The face of feminism

This is what a feminist looks like! Look again. Those on the front lines don't match the old stereotype and won't stand for a new one. They are here for different reasons, with a common goal.

April 01, 2000|By SUSAN REIMER AND TAMARA IKENBERG | SUSAN REIMER AND TAMARA IKENBERG,SUN STAFF

If your mental picture of a feminist looks like an Earth mother in peasant garb, with streaming salt-and-pepper hair and no makeup, you might need to adjust the knobs on your stereotypes.

People who call themselves feminists believe that women and girls should have the same opportunities as men and boys and should receive the same rewards. But that might be where the sameness ends.

The delegates to Feminist Expo 2000, in Baltimore this weekend to celebrate the accomplishments of the women's movement and to plot a course into the future, come in all descriptions.

The yogic nun and the Internet entrepreneur. The college idealist and her mother. The librarian and the widow. The guy and the child of poverty.

Like the button sold at the Expo says: "This is what a feminist looks like!"

Here are some of their stories.

Casey and Arlene Smith

Casey Smith didn't inherit her feminism from her mother; she infected her mother with it.

The Hunter College student from Saylorsburg, Pa., didn't like the movement too much until she did a research paper on the effect of teen magazines on young girls.

"I did all this reading, and I realized that feminism is more than the stereotype of man-hating lesbians," says 21-year-old Casey. "It is not some hippie issue that died in the '70s. Feminism had a lot to say to me."

Her mother, Arlene, asked to tag along to this weekend's conference for a reason familiar to mothers of college daughters everywhere.

"I just wanted to be with her," says the 46-year-old mom. "She amazes me. I wanted to see what she is so passionate about."

What Arlene found codified her everyday experiences as a Weight Watcher's spokeswoman. "I don't deal with women who want to lose 10 pounds so they can be more attractive," she says. "I deal with women who are overweight and depressed. A man left them and they eat and eat until they are almost dying and say, `Poor me.' "

Arlene thinks she might have always been a feminist: "I can tell by the way I feel about myself and the way I've raised my daughter."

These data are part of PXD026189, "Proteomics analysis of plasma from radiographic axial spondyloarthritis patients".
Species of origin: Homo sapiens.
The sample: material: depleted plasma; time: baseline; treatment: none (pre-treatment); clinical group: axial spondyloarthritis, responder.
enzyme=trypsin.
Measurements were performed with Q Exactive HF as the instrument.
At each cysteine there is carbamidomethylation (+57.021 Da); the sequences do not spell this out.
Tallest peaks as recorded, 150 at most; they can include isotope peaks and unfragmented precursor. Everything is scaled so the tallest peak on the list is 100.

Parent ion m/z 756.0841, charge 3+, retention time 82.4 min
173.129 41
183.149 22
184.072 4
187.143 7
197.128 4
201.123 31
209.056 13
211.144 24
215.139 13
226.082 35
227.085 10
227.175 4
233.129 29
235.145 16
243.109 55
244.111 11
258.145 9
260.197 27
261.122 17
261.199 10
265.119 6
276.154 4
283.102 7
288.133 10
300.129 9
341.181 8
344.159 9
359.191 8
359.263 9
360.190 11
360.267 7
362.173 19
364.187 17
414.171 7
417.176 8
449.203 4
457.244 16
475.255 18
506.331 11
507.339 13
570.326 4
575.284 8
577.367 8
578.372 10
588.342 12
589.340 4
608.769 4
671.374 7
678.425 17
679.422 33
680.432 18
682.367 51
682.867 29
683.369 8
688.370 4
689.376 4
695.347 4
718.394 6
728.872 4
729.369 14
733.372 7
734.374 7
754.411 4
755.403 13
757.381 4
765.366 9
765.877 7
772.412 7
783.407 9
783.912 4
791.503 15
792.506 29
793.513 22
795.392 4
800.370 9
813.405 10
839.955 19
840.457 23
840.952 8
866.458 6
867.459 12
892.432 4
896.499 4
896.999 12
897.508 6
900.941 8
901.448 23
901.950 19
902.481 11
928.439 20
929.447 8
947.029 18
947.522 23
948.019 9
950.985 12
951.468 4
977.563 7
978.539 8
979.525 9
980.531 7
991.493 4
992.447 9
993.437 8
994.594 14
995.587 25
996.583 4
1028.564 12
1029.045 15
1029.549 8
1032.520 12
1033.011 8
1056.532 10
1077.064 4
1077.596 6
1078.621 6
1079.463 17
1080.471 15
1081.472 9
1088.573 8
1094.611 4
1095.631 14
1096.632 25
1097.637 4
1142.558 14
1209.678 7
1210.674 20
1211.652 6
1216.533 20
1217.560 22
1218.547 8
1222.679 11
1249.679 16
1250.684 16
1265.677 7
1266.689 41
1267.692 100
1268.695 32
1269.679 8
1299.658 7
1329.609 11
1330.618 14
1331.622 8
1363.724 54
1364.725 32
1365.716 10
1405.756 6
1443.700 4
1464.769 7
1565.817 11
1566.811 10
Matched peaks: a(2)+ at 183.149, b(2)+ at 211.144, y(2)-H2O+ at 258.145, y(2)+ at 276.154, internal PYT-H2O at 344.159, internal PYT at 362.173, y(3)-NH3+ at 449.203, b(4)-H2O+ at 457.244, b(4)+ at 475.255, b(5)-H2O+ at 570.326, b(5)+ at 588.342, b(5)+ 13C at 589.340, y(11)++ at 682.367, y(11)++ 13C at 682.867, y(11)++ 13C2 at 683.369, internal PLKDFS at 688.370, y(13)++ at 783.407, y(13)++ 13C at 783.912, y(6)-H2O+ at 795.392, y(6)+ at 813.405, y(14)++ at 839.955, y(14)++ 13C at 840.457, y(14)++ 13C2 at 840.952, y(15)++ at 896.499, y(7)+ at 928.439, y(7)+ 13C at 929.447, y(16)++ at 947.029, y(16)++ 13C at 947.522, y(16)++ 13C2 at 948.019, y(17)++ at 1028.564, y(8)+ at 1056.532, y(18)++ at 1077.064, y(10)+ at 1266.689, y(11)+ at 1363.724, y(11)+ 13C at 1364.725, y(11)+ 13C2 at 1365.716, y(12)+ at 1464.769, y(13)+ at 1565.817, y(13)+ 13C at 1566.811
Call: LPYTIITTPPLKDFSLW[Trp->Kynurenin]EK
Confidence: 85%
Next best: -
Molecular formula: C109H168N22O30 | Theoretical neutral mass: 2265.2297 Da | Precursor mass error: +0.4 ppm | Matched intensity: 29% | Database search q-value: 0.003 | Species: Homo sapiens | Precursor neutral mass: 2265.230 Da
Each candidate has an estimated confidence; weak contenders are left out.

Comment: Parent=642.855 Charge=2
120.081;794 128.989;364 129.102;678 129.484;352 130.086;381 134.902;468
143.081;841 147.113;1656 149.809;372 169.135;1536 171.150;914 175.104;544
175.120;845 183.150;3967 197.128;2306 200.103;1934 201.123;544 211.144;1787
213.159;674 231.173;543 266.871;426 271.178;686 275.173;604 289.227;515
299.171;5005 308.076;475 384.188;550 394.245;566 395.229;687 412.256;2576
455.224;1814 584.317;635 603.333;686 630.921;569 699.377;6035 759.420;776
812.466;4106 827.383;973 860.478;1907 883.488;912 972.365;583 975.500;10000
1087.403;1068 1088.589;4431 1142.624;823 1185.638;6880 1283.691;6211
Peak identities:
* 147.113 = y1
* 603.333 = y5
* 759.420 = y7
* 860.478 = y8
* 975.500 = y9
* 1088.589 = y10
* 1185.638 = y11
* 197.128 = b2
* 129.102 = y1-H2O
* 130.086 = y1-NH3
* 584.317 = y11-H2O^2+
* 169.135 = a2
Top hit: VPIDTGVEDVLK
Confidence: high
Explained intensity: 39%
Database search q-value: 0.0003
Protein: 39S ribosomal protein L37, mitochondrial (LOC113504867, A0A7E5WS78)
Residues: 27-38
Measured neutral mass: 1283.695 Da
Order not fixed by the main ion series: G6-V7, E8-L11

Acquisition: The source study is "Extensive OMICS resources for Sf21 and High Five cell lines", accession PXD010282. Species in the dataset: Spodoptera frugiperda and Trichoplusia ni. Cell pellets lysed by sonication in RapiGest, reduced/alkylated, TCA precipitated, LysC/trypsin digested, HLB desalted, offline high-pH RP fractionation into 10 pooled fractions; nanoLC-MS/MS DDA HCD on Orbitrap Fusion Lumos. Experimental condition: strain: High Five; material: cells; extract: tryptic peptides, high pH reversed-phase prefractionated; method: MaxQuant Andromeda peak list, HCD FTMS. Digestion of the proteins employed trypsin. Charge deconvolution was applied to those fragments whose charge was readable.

Amanda Ferrer

Ferrer says she has been a feminist since birth. Literally.

"My mom is a hippie and a big feminist," says the 19-year-old Florida resident. "There were midwives at my birth and everything."

Ferrer says she grew up in the feminist tradition, but she embraced the principles of the movement on her own. "It is inside all of us, whether we are part of the movement or not."

Though she is a religion major at Brandeis University, Ferrer says Mammon, the Old Testament god of money, should be the patron saint of the feminist movement.

"Equal pay. That has to be it. Money is power," she says. "Money opens doors and it speaks to everyone."

Rose Dabney

Dabney says her left-leaning politics have made her the black sheep in her family, and someone who doesn't seem to fit in anywhere.

"When I am in a white space, I am often the only black woman there. In my West Baltimore neighborhood, I am the only feminist," says the Western High School graduate, now a senior at the University of Maryland.

"I am a woman and I am black. It is not one or the other," says the 19-year-old. "Gender and race connect for me on a lot of issues. There isn't one part of me that is more important than the other."

As is often the case for young women, the sleeping feminist inside Dabney was roused by a college women's studies course in college. When she looked up, she realized her mother had been her feminist example, though her mother would never use that word.

"I look at her life and her struggle. She is a single mother. She was married for 15 years in an abusive relationship before she got herself out. She is on her own with two young children. She is really strong. She is really independent and she raised me to be that way, too."

Sharon McGowan

McGowan grew up in an Irish-Catholic family in Queens, N.Y. Dad was a cop and mom was a school teacher, and she went to an all-girl Catholic high school.

"My life was like a bad pub song," says the 26-year-old who will graduate this spring from Harvard Law School.

Her parents, she says, might have been more shocked by the fact she was working for the American Civil Liberties Union than they were by her announcement she was gay.

"By the time I told them I was a feminist, my mother said, `Well, we assumed that,' " says McGowan, who appeared on a panel at the Expo.

She came to feminism through the back door. She had plenty of women role models in her high school who broke the stereotypes of women in math and science and women in leadership, so feminism didn't make much sense to her.

But when she got to the University of Virginia and found women in so many traditional roles, "the webbing on my vision of justice gave way." She calls herself a reformed anti-feminist.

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